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A Tendency Of The Age
by [?]

It is beautiful to witness our reliance upon others. The house may be full of books, the libraries may be as free and as unstrained of impurities as city water; but if we wish to read anything or study anything we resort to a club. We gather together a number of persons of like capacity with ourselves. A subject which we might grapple with and run down by a few hours of vigorous, absorbed attention in a library, gaining strength of mind by resolute encountering of difficulties, by personal effort, we sit around for a month or a season in a club, expecting somehow to take the information by effortless contiguity with it. A book which we could master and possess in an evening we can have read to us in a month in the club, without the least intellectual effort. Is there nothing, then, in the exchange of ideas? Oh yes, when there are ideas to exchange. Is there nothing stimulating in the conflict of mind with mind? Oh yes, when there is any mind for a conflict. But the mind does not grow without personal effort and conflict and struggle with itself. It is a living organism, and not at all like a jar or other receptacle for fluids. The physiologists say that what we eat will not do us much good unless we chew it. By analogy we may presume that the mind is not greatly benefited by what it gets without considerable exercise of the mind.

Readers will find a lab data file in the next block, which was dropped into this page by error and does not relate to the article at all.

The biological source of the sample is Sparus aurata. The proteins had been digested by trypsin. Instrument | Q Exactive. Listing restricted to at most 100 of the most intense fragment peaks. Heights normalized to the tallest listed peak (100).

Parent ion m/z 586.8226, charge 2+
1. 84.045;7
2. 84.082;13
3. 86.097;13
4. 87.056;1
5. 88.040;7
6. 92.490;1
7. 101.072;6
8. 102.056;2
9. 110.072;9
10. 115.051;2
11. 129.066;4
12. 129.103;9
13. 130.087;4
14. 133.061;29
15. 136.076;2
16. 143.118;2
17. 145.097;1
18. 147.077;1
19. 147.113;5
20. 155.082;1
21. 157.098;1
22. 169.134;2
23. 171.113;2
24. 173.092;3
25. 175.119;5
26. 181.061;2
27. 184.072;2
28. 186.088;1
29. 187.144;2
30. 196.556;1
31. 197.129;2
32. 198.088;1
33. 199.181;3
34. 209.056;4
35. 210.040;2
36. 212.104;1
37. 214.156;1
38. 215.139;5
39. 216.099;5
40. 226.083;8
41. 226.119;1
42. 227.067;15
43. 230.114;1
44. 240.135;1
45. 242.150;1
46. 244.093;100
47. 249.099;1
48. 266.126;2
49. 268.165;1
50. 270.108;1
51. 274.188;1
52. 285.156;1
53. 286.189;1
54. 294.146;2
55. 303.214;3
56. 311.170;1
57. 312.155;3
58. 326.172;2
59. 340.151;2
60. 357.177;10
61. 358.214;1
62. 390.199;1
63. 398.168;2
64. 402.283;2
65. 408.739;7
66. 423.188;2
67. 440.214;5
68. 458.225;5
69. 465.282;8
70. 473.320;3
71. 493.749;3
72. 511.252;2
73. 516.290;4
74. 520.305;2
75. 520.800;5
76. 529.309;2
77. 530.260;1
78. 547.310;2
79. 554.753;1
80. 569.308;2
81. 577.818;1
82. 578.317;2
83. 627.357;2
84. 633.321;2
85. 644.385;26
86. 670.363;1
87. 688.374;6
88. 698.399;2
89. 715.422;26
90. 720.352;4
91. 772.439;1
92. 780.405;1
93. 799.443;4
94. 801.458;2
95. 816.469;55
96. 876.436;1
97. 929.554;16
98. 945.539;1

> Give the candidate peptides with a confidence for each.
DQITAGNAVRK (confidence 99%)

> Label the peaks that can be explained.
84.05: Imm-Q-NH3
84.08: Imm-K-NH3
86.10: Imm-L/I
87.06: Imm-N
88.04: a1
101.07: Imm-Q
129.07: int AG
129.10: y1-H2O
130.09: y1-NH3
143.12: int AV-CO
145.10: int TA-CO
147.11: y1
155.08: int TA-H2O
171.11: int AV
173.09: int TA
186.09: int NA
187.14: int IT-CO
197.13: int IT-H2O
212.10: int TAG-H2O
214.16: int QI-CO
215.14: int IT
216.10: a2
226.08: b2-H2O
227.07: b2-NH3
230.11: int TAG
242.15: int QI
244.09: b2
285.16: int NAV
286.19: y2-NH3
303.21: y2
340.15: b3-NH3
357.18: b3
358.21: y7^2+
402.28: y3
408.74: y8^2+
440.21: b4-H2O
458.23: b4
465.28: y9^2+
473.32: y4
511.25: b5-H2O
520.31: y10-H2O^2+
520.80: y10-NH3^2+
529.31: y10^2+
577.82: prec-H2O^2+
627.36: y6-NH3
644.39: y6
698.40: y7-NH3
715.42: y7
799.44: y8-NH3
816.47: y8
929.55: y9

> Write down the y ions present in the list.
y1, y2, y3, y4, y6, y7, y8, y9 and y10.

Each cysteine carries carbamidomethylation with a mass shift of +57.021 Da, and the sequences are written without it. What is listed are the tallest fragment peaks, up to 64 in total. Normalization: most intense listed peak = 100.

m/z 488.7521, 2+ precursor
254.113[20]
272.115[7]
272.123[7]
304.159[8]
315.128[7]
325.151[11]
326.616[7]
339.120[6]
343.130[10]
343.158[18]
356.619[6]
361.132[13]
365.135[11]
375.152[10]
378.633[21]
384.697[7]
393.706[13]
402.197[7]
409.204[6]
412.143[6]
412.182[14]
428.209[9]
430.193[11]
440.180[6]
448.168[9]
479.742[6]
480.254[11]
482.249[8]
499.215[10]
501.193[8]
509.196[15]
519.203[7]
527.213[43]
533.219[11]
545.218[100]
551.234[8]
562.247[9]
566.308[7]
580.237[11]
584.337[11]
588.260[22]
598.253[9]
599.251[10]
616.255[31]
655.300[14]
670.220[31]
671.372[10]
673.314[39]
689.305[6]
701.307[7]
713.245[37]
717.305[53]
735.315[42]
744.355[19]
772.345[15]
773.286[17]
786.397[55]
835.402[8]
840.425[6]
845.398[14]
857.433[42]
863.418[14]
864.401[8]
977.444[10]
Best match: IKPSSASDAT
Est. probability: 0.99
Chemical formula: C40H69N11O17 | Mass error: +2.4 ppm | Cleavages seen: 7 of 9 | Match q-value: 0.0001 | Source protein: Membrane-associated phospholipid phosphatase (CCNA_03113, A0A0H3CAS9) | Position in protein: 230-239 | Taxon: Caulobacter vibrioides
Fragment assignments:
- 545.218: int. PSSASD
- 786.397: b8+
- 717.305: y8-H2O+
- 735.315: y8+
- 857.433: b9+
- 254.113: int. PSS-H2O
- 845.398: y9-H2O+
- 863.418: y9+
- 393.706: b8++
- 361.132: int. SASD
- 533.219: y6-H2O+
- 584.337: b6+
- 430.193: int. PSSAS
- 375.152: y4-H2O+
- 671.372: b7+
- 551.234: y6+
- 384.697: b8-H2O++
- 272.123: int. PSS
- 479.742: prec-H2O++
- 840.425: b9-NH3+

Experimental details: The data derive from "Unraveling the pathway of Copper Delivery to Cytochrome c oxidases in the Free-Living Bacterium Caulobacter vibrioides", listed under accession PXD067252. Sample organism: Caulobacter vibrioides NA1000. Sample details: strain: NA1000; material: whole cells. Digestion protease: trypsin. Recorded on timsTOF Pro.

Still, it is a beautiful theory that we can get others to do our reading and thinking, and stuff our minds for us. It may be that psychology will yet show us how a congregate education by clubs may be the way. But just now the method is a little crude, and lays us open to the charge–which every intelligent person of this scientific age will repudiate–of being content with the superficial; for instance, of trusting wholly to others for our immortal furnishing, as many are satisfied with the review of a book for the book itself, or–a refinement on that–with a review of the reviews. The method is still crude. Perhaps we may expect a further development of the “slot” machine. By dropping a cent in the slot one can get his weight, his age, a piece of chewing-gum, a bit of candy, or a shock that will energize his nervous system. Why not get from a similar machine a “good business education,” or an “interpretation” of Browning, or a new language, or a knowledge of English literature? But even this would be crude. We have hopes of something from electricity. There ought to be somewhere a reservoir of knowledge, connected by wires with every house, and a professional switch-tender, who, upon the pressure of a button in any house, could turn on the intellectual stream desired. –[Prophecy of the Internet of the year 2000 from 110 years ago. D.W.] –There must be discovered in time a method by which not only information but intellectual life can be infused into the system by an electric current. It would save a world of trouble and expense. For some clubs even are a weariness, and it costs money to hire other people to read and think for us.